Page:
This year, Shlomo is going to preschool. Why? Well, because towards the end of this past school year, I started seeing signs that he was ready. I can’t exactly explain it, but the signs were there, and I knew that I had to find him something for next year. The question was only what, and how many days/hours per week. And obviously, if he needs to be in preschool, I’m not going to stay home by myself, right?
In the end, we found a great preschool (gan), except that it’s from 7:30 until 4:00 (except on Friday, when they end at 12:00). Not my dream; I would have preferred shorter days. On the other hand, until I had my schedule in hand, knowing where he’s be until 4 was a good thing. (As it turns out, they take a nap from 1:15 until 3:00, then they wake up, have a snack, and it’s pick-up time. So I guess there’s no real difference between a gan that ends at one and his gan.)
The gan is great. The ganenet (preschool teacher) is wonderful. He loves going, he loves to be there, and he’s not usually in a rush to come home – first he has to finish what he’s playing with. The ganenet loves him. He has a slight issue parting from us in the morning, but apparently, the minute we walk out the door, he’s happy again. All is good, thank G-d.
Yesterday, the ganenet told Yitzchak that he doesn’t understand the word, “ba,” (came). When Yitzchak told me this, I scoffed at him – Shlomo has told me a few times, “bo’oo,” (come, in plural) and patted the floor. I wasn’t sure if Shlomo understood that “bo” and “come” were synonyms, but he definitely knew the word. Of course, Yitzchak was surprised.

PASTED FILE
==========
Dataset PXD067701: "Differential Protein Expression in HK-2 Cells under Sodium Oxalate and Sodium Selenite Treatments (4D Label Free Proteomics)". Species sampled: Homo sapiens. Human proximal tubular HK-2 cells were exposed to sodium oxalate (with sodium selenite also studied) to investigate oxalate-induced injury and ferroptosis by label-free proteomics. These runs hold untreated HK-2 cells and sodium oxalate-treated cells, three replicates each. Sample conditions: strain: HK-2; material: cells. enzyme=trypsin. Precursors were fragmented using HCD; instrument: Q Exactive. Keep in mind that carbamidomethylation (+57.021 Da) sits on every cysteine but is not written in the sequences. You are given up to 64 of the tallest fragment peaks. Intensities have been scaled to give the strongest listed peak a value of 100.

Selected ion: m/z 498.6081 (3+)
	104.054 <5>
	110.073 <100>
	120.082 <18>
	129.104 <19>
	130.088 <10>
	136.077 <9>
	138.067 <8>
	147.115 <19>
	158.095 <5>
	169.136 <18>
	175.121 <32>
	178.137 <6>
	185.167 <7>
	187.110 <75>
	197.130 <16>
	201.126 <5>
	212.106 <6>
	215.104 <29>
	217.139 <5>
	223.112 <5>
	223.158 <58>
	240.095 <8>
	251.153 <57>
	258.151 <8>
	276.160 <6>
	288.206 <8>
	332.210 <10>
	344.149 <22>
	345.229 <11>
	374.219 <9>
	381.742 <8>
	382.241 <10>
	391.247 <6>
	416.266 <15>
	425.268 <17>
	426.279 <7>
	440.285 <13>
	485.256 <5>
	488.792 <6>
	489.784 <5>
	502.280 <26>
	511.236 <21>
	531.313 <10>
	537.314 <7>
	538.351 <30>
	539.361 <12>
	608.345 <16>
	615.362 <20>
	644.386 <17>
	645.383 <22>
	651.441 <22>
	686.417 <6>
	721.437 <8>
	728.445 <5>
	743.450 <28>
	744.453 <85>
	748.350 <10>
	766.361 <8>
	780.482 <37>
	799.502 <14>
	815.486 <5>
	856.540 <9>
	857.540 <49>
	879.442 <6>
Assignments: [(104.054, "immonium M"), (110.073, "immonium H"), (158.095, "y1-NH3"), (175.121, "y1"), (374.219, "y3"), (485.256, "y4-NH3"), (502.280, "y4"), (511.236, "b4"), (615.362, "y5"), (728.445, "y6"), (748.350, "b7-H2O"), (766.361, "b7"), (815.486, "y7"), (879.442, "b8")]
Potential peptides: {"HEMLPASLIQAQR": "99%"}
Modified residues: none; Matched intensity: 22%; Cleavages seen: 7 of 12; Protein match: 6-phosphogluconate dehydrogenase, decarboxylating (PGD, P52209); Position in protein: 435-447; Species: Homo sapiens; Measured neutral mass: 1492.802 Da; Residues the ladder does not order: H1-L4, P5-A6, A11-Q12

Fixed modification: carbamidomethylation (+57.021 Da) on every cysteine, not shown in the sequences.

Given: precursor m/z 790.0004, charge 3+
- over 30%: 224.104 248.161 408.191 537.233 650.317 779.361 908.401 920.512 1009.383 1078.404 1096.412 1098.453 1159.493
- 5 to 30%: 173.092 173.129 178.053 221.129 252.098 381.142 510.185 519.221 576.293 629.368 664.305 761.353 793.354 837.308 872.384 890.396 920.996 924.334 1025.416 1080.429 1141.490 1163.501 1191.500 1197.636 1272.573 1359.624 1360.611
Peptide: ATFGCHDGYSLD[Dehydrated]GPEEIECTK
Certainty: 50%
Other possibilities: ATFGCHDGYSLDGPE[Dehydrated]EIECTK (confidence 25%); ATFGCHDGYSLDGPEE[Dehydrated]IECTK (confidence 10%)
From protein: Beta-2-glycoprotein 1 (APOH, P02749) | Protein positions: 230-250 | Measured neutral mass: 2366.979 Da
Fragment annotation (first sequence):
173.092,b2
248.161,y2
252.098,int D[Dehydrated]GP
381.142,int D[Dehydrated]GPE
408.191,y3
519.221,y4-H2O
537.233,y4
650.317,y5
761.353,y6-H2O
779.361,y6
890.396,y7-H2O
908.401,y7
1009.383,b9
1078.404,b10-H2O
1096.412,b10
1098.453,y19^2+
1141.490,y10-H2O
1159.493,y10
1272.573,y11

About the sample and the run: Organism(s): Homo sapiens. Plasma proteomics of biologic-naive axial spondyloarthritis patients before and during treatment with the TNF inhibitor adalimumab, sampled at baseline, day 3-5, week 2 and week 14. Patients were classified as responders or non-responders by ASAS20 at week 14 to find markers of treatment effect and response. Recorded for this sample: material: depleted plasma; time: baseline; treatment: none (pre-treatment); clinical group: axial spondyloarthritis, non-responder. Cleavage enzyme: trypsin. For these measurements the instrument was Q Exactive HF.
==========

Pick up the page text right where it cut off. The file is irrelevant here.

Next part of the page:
Also yesterday, Shlomo told me, “shan, shan.” It took me a few minutes to figure out what he wanted, and then I understood. “Lishon,” to sleep. Or at least, I thought I understood. I decided to find out if I was right.
“Atah rotzeh lishon (do you want to sleep)?” I asked.
“Yeah?” he answered.
“You want to go to sleep?”
“Az im atah rotzeh lishon telech l’mitah shelcha v’neileich lishon (so if you want to go to sleep, go to your bed and we’ll go to sleep),” I said.
He gets up and starts walking towards his bed; when he gets there, he points in – pick me up and put me in my bed.
Oops, Shlomo, you’re caught red-handed. You don’t know Hebrew? Umm, I think you were ignoring the ganenet, who is nice and wants to make sure that if you’re having a hard time, we get you some help right away. I gave Shlomo a talk about listening to the ganenet. Then Yitzchak called, I told him the story, and he told me to tell Shlomo that he’d be in trouble if that happened again. I relayed the message and Shlomo’s face suddenly got really serious.
Today, Yitzchak took Shlomo to gan. He told the ganenet that Shlomo was ignoring her, and gave Shlomo another speech. When Yitzchak came to pick Shlomo up in the afternoon, the ganenet told him that she’d spoken to him in Hebrew, all day, with her hands behind her back (so she wouldn’t give him any clues), and that he did everything she told him. She was pretty surprised that he knew Hebrew this well, and even more surprised to hear that Shlomo has been using the word, “bo,” at home. Then Yitzchak told Shlomo in Hebrew to come to him, and then to bring his backpack. Shlomo looked at him, thought for a second, and listened.
People used to tell us that Shlomo doesn’t know Hebrew (and won’t) because we speak English at home. Honestly, I wonder which language Shlomo understands better – English or Hebrew (and I’ve wondered that for a while).